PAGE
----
Likewise the term semi-professional can be applied to an artist such a photographer or musician who derives some income from their artistic endeavors but who must nevertheless take a day job in order to survive. When applied to vocational tools and equipment, it refers to products that lie between the amateur and professional levels in both quality and cost, though nowadays the term prosumer is often used instead.
In North America, semi-professional athletes and teams were far more common in the early and mid-20th century than they are today. There are many benefits, such as collegiate eligibility and the attendant scholarships, in maintaining amateur status. Eligibility for participation in the Olympics in some sports is still dependent upon maintaining a purely amateur status (although far less so than was previously the case), and such athletes may be supported by government money, business sponsorships, and other systems. At the same time, professional sports have become such a massive and remunerative business that even many low-level feeder teams can afford to have fully professional athletes.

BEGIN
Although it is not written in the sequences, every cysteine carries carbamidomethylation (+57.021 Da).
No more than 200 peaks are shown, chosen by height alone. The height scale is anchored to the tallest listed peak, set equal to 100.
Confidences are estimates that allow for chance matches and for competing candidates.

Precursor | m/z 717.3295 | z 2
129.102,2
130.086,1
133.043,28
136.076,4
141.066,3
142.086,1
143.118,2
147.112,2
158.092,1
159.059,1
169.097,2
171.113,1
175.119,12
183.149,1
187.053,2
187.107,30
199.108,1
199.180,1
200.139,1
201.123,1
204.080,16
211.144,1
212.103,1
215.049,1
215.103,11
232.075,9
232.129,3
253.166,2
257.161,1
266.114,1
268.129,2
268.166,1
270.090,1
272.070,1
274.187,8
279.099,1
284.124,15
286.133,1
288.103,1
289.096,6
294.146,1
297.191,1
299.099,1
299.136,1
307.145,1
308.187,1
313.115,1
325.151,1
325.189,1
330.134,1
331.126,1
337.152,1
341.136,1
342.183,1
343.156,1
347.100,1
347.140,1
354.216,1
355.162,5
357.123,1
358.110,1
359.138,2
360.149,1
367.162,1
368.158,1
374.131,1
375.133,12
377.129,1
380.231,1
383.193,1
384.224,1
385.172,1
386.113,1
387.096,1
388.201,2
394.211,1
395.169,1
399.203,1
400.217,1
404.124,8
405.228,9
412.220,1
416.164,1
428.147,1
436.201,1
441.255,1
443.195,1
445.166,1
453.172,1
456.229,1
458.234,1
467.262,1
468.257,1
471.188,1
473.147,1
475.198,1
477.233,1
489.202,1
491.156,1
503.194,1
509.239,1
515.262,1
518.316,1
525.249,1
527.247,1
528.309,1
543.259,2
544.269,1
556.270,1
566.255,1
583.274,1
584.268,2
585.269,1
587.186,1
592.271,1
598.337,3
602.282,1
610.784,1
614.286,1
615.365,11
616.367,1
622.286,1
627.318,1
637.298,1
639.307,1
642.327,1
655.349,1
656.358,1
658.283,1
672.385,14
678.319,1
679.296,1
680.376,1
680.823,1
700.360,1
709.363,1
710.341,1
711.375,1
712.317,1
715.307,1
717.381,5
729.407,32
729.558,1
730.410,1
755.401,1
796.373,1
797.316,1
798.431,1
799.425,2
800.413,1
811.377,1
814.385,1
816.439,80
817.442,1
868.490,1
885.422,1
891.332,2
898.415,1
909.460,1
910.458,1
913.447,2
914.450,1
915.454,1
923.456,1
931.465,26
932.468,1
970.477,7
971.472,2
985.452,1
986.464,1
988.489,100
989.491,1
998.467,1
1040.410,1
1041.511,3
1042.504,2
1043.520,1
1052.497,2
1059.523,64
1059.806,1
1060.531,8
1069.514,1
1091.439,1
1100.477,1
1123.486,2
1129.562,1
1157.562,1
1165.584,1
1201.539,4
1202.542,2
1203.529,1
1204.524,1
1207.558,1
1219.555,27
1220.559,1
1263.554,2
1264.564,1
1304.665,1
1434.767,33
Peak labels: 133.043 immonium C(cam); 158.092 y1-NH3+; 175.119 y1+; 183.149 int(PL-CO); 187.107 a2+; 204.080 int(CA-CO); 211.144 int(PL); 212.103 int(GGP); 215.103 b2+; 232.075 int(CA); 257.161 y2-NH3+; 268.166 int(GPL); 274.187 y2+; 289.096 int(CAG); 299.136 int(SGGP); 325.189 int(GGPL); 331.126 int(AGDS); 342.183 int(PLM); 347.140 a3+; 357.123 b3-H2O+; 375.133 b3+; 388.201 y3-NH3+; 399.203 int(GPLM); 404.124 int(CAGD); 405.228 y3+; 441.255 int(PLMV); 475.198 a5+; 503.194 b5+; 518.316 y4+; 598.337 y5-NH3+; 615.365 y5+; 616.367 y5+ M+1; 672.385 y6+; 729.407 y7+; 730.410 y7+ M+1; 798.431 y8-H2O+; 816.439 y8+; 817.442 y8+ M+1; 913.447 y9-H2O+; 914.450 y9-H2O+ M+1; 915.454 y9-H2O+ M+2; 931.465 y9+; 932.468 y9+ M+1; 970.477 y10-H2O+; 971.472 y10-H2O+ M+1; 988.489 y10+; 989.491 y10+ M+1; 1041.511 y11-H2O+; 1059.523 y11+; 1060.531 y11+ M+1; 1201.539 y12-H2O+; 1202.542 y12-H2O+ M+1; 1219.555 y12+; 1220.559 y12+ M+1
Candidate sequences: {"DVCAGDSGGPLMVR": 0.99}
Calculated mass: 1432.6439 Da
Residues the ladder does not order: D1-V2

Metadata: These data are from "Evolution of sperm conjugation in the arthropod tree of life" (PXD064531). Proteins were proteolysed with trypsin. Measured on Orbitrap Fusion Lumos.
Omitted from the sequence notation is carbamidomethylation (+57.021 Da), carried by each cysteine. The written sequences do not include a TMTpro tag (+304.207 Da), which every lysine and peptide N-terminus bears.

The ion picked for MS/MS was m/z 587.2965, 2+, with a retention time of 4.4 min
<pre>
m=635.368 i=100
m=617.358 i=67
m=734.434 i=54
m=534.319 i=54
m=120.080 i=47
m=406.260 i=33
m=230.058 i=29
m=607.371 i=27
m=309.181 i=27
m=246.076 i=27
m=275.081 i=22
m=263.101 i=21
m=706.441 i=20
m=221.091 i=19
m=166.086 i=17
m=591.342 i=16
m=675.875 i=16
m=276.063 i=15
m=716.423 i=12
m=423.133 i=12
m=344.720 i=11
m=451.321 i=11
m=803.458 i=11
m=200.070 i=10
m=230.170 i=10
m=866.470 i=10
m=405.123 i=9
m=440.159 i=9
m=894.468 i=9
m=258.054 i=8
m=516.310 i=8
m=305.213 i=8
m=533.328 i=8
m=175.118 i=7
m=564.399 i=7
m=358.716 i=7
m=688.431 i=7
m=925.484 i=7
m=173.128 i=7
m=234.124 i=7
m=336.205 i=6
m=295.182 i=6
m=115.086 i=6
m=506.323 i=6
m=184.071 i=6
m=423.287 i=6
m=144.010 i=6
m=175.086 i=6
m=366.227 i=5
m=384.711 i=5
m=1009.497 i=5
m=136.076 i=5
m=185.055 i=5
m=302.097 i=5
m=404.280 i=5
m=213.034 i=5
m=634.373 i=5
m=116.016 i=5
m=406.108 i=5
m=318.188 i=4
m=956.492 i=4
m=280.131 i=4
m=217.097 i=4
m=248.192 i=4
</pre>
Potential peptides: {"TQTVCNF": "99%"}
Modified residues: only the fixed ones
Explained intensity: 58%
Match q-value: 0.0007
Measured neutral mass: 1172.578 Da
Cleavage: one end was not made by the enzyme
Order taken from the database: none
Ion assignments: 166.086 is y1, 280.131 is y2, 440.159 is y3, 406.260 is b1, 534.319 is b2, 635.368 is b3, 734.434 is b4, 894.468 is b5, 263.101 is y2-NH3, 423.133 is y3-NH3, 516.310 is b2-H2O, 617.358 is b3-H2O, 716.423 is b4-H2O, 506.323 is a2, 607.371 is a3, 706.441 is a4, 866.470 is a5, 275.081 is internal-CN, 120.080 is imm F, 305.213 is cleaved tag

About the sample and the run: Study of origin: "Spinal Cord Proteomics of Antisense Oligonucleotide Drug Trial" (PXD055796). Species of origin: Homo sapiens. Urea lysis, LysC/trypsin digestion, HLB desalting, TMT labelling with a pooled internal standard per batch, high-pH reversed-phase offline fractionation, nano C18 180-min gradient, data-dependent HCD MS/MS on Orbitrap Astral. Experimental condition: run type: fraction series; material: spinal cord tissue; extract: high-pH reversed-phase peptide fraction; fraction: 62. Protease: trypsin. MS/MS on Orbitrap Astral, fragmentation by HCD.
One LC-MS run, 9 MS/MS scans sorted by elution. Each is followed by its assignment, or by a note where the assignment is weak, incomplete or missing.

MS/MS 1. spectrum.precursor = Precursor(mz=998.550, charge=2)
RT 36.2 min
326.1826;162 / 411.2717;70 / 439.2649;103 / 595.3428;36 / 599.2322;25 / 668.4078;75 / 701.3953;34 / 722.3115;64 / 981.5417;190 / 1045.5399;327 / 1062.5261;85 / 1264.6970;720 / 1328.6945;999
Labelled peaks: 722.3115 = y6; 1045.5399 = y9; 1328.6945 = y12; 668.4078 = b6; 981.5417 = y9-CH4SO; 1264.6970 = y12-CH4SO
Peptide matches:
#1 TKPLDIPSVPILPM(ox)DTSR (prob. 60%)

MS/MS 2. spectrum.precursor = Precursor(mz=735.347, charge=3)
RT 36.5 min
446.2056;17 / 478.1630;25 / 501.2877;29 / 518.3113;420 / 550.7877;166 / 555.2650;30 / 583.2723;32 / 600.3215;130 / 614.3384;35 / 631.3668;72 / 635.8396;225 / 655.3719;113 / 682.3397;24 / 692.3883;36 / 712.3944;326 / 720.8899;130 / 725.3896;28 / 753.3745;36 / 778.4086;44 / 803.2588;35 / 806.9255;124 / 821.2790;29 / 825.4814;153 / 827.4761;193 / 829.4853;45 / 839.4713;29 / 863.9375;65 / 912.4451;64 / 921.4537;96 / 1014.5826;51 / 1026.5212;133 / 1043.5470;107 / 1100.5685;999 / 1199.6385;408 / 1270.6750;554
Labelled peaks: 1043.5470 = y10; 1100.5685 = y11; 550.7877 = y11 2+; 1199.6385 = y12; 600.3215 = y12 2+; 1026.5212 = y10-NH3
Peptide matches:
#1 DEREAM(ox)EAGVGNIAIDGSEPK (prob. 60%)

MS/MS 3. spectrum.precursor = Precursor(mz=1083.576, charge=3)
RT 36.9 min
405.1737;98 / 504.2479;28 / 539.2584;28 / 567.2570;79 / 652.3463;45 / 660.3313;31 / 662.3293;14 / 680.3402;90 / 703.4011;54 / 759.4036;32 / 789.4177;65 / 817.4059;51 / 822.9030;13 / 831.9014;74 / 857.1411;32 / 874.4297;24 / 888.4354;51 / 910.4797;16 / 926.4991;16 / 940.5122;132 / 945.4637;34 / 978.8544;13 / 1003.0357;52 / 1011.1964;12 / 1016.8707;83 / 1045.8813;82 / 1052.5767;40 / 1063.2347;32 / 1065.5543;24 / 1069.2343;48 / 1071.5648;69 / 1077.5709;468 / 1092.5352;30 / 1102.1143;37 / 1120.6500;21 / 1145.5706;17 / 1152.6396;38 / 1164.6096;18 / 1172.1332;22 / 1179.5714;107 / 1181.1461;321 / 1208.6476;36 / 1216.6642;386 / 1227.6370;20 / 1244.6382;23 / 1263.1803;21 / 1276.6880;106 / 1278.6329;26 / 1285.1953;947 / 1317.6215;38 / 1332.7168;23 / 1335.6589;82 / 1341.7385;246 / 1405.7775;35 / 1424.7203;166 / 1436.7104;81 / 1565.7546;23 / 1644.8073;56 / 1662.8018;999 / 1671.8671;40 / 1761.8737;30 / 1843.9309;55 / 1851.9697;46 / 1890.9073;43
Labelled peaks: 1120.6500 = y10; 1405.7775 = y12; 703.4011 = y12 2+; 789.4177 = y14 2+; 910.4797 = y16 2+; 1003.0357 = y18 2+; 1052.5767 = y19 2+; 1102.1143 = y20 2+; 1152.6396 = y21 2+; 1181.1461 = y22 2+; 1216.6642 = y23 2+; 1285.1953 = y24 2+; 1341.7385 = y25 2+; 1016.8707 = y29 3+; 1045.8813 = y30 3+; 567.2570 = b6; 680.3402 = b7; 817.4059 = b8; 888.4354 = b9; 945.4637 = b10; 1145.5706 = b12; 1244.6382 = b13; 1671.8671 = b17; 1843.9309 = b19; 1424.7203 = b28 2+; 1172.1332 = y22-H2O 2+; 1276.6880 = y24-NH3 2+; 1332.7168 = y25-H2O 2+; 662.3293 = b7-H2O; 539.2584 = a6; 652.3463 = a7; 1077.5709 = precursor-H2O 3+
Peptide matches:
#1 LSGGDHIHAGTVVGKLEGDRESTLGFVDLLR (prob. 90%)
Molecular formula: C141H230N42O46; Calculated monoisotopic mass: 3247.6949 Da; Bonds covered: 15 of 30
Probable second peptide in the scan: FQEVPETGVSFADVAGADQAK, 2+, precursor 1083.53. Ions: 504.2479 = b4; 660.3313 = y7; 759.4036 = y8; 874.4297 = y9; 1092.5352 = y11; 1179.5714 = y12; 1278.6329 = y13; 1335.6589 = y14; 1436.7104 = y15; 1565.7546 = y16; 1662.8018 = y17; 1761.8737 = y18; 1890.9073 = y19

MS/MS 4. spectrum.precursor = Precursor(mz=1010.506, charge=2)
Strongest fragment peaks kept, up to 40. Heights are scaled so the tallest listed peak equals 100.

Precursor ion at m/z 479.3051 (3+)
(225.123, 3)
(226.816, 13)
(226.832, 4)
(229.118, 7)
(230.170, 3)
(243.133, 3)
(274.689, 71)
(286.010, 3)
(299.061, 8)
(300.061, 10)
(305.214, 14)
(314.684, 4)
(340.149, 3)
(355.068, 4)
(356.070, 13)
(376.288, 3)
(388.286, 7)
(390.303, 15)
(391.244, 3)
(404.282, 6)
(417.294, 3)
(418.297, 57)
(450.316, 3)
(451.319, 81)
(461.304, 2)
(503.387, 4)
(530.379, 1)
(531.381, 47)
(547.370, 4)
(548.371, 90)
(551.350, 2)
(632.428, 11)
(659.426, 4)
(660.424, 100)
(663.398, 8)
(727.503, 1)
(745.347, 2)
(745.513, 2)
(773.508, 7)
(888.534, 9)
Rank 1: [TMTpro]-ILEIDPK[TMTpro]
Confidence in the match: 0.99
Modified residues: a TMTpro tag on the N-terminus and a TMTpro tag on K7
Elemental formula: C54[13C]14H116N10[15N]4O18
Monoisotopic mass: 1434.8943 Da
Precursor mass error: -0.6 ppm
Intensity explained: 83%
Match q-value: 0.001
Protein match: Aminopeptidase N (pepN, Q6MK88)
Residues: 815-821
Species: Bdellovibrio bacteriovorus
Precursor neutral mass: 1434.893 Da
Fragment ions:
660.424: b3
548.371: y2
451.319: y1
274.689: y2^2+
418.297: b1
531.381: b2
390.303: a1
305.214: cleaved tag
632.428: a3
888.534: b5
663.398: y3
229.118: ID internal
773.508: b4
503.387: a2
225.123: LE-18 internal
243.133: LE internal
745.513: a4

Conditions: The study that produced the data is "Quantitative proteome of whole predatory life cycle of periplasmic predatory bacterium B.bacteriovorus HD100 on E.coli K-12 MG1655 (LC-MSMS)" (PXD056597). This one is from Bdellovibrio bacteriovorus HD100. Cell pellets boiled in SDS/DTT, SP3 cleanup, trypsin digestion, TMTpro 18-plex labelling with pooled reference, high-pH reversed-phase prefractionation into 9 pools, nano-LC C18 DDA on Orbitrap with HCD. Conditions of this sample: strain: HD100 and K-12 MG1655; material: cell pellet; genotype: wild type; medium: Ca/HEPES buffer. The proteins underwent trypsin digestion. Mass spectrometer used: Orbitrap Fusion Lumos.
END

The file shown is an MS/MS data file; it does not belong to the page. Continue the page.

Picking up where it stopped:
Women's football in England is semi-professional at the top levels, as finances depend both on promotion and relegation of parent male teams as of the female teams themselves. Full professionalism for women is thus still in the planning stages; top female players often depend on other sources of income (such as coaching and physical training), and many attend university or college while playing.